Segregated funds: an often-overlooked option for estate planning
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Segregated funds may be a lesser-known option for estate planning, but they’re versatile instruments for clients with specific concerns, says John Yanchus, a tax and estate planning consultant with Canada Life.
A segregated fund is an insurance contract issued by a life insurance company. Seg funds have two parts: a pooled investment component (similar to a mutual fund), plus an insurance policy that protects against the loss of the invested capital when a contract matures. By law, a seg fund must guarantee a return of at least 75% of the original capital, and many provide guarantees for 100%. Seg funds are defined as life insurance policies under the Income Tax Act.
Yanchus said segregated funds have numerous advantages over other investments in an estate-planning context — particularly when it comes to avoiding probate and protecting privacy.
“They can provide the ability to determine how your beneficiary gets paid,” he said. “You can bypass the estate, and bypass probate. You can take advantages of liquidity and timing of the payment, protect those funds from creditors, and also accomplish your philanthropy goals, all in one action.”
When it comes to privacy, clients may not realize that wills are considered public documents, and anybody can obtain a copy for a small fee. Segregated funds, on the other hand, generally do not become public documents.
“Your affairs will remain private,” he said, but noted that in Saskatchewan, the provincial government must be made aware of life insurance policies and segregated funds that are handled by an estate executor.
Charitable donations can also be easily accommodated and dispersed through seg funds by naming a charity as the beneficiary of the policy.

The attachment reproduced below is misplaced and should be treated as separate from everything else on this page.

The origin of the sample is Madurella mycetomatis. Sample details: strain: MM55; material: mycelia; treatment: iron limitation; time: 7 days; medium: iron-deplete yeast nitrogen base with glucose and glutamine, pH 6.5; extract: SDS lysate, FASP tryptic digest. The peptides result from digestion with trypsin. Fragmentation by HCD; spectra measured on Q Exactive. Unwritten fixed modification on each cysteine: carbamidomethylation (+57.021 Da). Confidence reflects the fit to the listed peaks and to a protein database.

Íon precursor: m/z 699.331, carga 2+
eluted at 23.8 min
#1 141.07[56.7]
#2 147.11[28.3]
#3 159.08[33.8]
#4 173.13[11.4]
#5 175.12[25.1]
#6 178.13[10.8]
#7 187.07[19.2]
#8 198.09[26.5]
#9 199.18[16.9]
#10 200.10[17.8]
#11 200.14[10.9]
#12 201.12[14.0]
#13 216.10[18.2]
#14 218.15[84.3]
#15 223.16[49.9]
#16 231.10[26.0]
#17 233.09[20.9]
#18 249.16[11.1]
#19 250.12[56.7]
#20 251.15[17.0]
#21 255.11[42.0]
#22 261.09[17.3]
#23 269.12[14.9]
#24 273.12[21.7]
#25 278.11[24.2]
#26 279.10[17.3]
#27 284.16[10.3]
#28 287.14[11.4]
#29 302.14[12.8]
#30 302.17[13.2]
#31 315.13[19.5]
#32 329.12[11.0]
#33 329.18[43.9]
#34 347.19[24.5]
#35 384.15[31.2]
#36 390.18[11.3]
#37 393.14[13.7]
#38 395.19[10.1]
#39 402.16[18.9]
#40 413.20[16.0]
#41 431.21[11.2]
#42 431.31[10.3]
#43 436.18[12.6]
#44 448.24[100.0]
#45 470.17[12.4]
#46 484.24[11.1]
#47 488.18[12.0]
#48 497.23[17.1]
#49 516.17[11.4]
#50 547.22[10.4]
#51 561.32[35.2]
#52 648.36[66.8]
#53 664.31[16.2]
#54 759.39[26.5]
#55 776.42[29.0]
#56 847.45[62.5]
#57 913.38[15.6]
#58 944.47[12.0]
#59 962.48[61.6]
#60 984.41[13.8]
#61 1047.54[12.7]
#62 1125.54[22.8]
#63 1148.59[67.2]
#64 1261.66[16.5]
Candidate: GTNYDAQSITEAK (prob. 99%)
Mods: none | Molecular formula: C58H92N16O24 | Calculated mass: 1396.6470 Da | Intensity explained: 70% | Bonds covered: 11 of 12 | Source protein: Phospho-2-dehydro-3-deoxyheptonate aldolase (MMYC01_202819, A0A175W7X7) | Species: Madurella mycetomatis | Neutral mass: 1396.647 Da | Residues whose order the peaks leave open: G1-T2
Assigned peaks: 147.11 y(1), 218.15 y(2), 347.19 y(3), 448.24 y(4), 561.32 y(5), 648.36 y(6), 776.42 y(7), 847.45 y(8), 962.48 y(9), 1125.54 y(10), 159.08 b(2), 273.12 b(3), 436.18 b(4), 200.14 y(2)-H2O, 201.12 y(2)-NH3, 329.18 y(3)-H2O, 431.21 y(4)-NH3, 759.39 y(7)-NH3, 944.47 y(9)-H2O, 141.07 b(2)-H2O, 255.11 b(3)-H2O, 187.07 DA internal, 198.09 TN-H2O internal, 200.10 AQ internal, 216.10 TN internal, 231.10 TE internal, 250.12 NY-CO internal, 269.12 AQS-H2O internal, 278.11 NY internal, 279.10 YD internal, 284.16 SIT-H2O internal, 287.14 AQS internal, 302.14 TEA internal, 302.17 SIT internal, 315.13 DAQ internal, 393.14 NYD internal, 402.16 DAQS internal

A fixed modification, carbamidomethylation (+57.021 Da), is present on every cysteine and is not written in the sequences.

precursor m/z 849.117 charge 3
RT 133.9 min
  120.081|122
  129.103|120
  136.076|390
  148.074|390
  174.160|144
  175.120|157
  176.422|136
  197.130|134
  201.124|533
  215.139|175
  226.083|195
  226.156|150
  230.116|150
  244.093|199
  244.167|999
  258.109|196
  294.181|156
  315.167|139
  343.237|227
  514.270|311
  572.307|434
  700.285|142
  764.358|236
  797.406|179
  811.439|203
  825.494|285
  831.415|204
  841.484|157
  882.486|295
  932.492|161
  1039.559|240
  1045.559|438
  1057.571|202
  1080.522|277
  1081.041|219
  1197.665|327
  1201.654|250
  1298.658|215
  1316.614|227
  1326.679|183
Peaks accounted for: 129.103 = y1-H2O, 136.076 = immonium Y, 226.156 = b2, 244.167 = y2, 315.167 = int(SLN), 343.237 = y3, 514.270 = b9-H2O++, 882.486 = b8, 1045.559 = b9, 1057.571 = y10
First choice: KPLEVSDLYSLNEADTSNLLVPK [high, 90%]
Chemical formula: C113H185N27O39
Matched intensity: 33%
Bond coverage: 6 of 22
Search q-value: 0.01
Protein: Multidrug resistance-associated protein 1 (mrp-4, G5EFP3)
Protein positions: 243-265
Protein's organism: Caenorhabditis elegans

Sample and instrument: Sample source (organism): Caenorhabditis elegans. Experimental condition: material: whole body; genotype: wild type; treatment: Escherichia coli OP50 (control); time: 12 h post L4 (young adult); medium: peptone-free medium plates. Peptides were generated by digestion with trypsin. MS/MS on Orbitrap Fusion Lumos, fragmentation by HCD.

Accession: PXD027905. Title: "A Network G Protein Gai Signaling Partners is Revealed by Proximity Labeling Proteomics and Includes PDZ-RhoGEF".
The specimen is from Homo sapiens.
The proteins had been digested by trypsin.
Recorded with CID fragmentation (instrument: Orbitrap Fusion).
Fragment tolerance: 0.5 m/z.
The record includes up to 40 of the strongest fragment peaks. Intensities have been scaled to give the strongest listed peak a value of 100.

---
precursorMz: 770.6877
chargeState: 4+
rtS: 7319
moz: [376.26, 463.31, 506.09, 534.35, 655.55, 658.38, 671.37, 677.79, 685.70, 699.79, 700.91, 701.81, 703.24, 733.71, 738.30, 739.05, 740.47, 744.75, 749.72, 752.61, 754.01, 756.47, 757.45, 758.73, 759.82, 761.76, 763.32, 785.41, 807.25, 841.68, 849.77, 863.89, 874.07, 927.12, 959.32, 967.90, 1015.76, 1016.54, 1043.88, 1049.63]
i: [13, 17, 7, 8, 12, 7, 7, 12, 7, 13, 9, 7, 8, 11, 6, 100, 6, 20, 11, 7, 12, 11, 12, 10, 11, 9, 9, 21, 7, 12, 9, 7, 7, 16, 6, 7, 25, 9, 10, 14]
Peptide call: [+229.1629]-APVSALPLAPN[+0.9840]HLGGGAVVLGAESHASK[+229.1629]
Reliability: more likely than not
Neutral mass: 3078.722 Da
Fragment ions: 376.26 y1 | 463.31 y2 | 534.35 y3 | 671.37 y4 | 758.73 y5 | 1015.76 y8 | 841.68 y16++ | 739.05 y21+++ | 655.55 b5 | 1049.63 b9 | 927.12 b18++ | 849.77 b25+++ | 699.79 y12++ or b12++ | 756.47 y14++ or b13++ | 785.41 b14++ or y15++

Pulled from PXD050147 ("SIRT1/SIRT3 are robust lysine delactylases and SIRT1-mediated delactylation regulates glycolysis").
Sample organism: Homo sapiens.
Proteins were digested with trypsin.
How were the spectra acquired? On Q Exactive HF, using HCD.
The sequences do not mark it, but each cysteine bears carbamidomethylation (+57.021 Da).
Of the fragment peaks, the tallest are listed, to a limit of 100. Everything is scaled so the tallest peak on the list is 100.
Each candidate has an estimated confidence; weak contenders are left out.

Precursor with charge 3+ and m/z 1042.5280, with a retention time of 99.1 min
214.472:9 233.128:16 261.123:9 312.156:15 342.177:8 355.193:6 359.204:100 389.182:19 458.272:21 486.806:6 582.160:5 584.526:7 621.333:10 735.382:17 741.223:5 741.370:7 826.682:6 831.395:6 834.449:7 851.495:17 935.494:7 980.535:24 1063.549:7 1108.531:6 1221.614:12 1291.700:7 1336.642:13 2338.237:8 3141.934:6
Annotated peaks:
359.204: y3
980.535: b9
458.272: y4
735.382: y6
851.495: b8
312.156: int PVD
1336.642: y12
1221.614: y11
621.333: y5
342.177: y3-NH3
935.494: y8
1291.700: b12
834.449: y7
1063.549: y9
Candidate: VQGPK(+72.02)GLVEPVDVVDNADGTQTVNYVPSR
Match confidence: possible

Yanchus, who called seg funds one of estate planning’s best kept secrets, added that seg funds can allow the owner to name up to 20 beneficiaries.
He also explained that a seg fund can be structured as an annuity, allowing a beneficiary to receive scheduled payments instead of a lump sum after the insured dies.
Yanchus said estate planning can be a complicated process, and without a clear plan for avoiding pitfalls, clients usually end up creating more headaches than they solve.
“I think of probate planning as one of those areas where clients willfully engage in self-destructive hell,” he said. “Many, many people love the idea of avoiding probate. The problem is they lack the knowledge on which avenue to use.”
Yanchus said that using seg funds’ beneficiary designations can be quite powerful.
“You have the ability to name the estate, if that’s where you want the funds to flow for liquidity purposes. Or you have the ability to pass these assets outside of the estate, thereby avoiding probate, avoiding contestation, and avoiding other potential creditors of the estate,” he said.
“It’s almost a way to control from the grave.”
This article is part of the Soundbites program, sponsored by Canada Life. The article was written without sponsor input.